Without question, David Bowie’s music was revolutionary and influential. However, his visual legacy, which has fascinated the public for over 40 years, is of equal importance. Bowie’s costumes have had long-reaching influence in the fashion industry.
Bowie in his Halloween Jack persona, which he adopted
during the Diamond Dogs tour. Photo by AVRO,
via Wikimedia Commons.
In David Bowie’s video for Life on Mars, the camera pans down from a bright white void, across a tuft of red hair, then rests on two green eyes, one with an alien-like enlarged black pupil, rimmed in shiny blue eye shadow popping off supernaturally pale skin. The shot pulls away to reveal David Bowie wearing an ice blue suit, his silver lame tie sprinkled with stars. As the camera jumps back and forth, Bowie’s pale skin blends into the white background leaving only jolts of color from his hair, eyes, and suit. The effect is mesmerizing–electric and alien, even 40 years later. Though his radical style seemed to come straight from outer space, it was an amalgamation of inspiration and collaboration that made Bowie a cultural icon, not just in music but also in fashion.
The Early Years
Contrary to popular belief, Bowie did not fall to earth from a distant planet, but was born David Jones in Brixton, South London in 1947. At eight little David fell under the spell of Little Richard, who seemed just as much of an alien when he burst on the music scene in 1955, wearing full pancake makeup and a pompadour hairstyle. Little Richard’s music was loud, aggressive, and sexy. In the otherwise staid ‘50s he was unpredictable and wild, and audiences loved him for it.
It’s not hard to see the effect of Little Richard on Bowie’s style. The makeup, showmanship, and androgynous gender fluidity for which Bowie is known have roots in the famously bisexual rocker. Where The Beatles and The Rolling Stones were inspired by Elvis Presley, Bowie learned at the feet of the first glam rock star. Little Richard frequently appeared onstage in colorful capes and suits, wearing garments dripping in multicolored sequins and precious stones. He was not shy about donning traditionally feminine colors like mint or pink, inspirations that are apparent throughout Bowie’s career.
Bowie Goes to London
Bowie started his first band at the age of 15 and in just two years was immersed in London’s music scene, complete with a record deal. However, his singles floundered and his career lagged until he found a mentor who introduced him to a new artistic outlet—the world of mime—which opened his eyes to the possibilities for creating visual interpretations of his music.
Performance artist Lindsay Kemp showed Bowie how to create characters and embody them fully, turning his everyday life into a performance. In this study of total character immersion, Bowie also learned the art of stagecraft. Heretofore, he had not experienced the power of makeup and costume, but when performing in full mime gear, he fully embraced performing as an alternate persona, knowledge he would employ a few years later.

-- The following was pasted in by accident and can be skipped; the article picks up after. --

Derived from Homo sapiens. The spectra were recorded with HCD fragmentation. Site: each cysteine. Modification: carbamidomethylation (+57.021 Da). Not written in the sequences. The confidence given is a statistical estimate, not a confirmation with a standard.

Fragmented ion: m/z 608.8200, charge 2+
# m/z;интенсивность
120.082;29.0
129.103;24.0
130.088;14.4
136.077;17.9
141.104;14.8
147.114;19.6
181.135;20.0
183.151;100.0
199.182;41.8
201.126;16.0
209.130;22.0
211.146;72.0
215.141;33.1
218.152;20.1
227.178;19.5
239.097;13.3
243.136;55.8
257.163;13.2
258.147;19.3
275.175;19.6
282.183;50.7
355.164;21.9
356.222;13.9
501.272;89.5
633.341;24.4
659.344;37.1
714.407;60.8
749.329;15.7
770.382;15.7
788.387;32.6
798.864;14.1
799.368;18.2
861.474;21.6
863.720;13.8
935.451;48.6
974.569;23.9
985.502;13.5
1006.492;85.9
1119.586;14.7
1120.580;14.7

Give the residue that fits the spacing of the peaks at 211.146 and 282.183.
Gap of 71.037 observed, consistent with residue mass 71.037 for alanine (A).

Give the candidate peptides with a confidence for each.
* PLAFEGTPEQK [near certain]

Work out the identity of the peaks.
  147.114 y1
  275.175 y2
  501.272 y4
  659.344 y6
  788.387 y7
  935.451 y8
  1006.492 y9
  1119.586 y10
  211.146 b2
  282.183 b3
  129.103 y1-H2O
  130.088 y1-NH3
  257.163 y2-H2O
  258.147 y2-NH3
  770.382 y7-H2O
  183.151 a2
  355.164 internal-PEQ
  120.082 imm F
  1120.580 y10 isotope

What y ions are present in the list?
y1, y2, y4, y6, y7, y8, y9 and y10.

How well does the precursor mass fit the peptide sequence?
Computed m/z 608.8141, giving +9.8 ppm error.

In his early days, Bowie immersed himself in the mod scene. The mods were a new generation of British teenagers with an unparalleled devotion to dressing. Reacting to a fashion aesthetic dominated by conservative gray suits and minimalist accessories, the early mods embraced sleek tailor-made suits, seeking inspiration from French and Italian art films and Italian magazines. Eventually, Bowie’s fitted mod suits gave way to the bright colors and prints of the psychedelic sixties. Though he followed fashion, he had yet to step out of mainstream style.
David Bowie appears with friend
and stylist Freddie Buretti on the
cover of Curious in 1971. Bowie is
wearing his Mr. Fish Man-dress.
Bowie’s Gender-Bending Persona Emerges
As the 1960s progressed, Bowie and his soon-to-be wife Angie immersed themselves in London’s gay scene. The Bowies adopted an open relationship and bisexual lifestyle. This private world was reflected in their public personas, and they started incorporating an androgynous look to complement their sexual identities. On the cover of The Man Who Sold the World, Bowie lounges on a chaise dressed in a satin printed man-dress designed by fashion designer Michael Fish and knee high boots, his long blond hair flowing over his shoulders. Bowie had begun bringing his heightened fashion awareness into his musical career.
A promotional ad for Hunky Dory.
Bowie fully embraced this gender-bending persona, even at the risk of commercial success. His look and lifestyle were so sexually radical that his record company in America refused to release the album with that cover. The cover art for his next album, Hunky Dory, is no less exotic. He embodied the role of ingenue, his feminine features accentuated by dramatic lighting, long blond hair falling around his shoulders and over a checked fur coat. On the back of the album he channeled Katharine Hepburn, wearing a long-sleeved silk blouse paired with flowing 1930s-style trousers. Bowie was establishing a reputation for reinvention, taking on new personas with new albums before discarding them, allowing him to play wildly with costumes and fashion.
Collaborating to New Heights
On July 5, 1972, Ziggy Stardust and The Spiders from Mars played Starman on Britain’s Top of the Pops. Bowie introduced Ziggy to the masses in fine style, with a bright red cropped mullet, red patent boots, and a tight, quilted two-piece suit shot through with gold, blue, and red. This performance was a color-filled shot in the dark. The older generation was shocked at this alien creature—is it a boy or is it a girl?—who cavorted on stage, intimately throwing his arm around guitarist Mick Ronson while imploring their children to boogie. Those children, however, were transfixed by the sight. More than a few thought, as dancer Michael Clark did, “Oh my God, maybe other people are a little bit like I feel, inside.”
David Bowie singing Starman on Top of The Pops.
Ziggy’s initial look was created through a collaboration between Bowie and Freddie Burretti, who worked as a tailor on King’s Road. Gone were the effeminate dresses of Bowie’s previous incarnations. Instead, Burretti and Bowie were inspired by Stanley Kubrick’s A Clockwork Orange, which features teenage thugs, the droogs, wearing white jumpsuits and codpieces. For Bowie’s Top of the Pops debut, Burretti used a large-scale paisley print that he fussy-cut and pieced to create a fitted two-piece suit that resembled a codpiece. The suit was paired with knee-high red patent wrestling boots, which added to the space-age uniform look. Bowie wears a similar suit on the cover of the Ziggy Stardust album, this one created in a green and white geometric Liberty of London print and paired with white patent wrestling boots.